The usual way of looking at this world is to see death as the end. With our limited senses we see ends, but in reality there is no end, just a transformation.
After our time here we will be asked: “Tzipisa l’yeshuah? Did you long for redemption?” Did you believe there was something beyond?
We can read about Yetziyat Mitzrayim, but it doesn’t have much meaning for us unless we can relate it to the events in our own lives. Then the words are brought to life. The mitzvah is to tell the story. With each retelling we can draw further from our own life’s experience. Perhaps this is why we have this mitzvah of telling and retelling the same familiar story. With each retelling we discover more about ourselves. We are not told to learn Torah here – just to tell the story. The story that is our lives.
The Pesach Seder, is a vehicle for personal and national freedom, to free us from the limitations that hold us back from a greater self. The laws, ordinances and statutes of the Seder have been designed for our optimum growth.
These are some questions we might ask ourselves that can help us lift the chains of our self-oppression and guide us towards liberating self-expression: Are we on the right path? Are we walking on the path that our Creator set out for us? What are my goals and priorities, and what are the values reflected in those goals? Are they in alignment with God’s will? Am I being honest with myself, with others, and with God?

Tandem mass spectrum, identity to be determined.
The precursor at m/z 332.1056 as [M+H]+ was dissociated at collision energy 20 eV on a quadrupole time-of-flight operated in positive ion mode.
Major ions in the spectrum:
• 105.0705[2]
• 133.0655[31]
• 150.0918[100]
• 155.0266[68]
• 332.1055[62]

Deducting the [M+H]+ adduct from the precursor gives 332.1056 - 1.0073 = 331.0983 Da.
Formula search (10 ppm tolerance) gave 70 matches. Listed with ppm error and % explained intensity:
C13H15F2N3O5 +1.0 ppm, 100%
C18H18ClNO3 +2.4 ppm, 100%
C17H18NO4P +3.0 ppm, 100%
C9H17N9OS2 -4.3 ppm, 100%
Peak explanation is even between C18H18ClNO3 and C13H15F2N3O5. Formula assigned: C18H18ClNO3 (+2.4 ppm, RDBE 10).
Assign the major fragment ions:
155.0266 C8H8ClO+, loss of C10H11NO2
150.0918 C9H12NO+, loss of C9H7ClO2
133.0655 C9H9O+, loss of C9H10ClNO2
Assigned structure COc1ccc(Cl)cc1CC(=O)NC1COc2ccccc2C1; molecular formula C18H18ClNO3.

After searching deeply within for the answer, we can refine our purpose and go towards positive growth. We can take this opportunity to lift ourselves out of our oppression and be in charge of ourselves. Reaching towards personal fulfillment while connecting to God would be the very truest freedom.
This scrutiny, this self-searching, the seeking out of our inner chometz is one of life’s pivotal and difficult challenges. Achievement and maintenance of freedom is available only through the ongoing struggle of self-awareness. With clarification, and the conviction to follow wherever it may lead, we can achieve a spiritually sensitive, value-driven life, a life of meaning.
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We recognize that the Exodus story in the Torah, like all biblical narratives, is more than just a historical or political tale of physical bondage and ensuing liberation, it is also a spiritual and psychological drama. The exodus represents the human potential to liberate itself from slavery — be it physical, mental, or spiritual.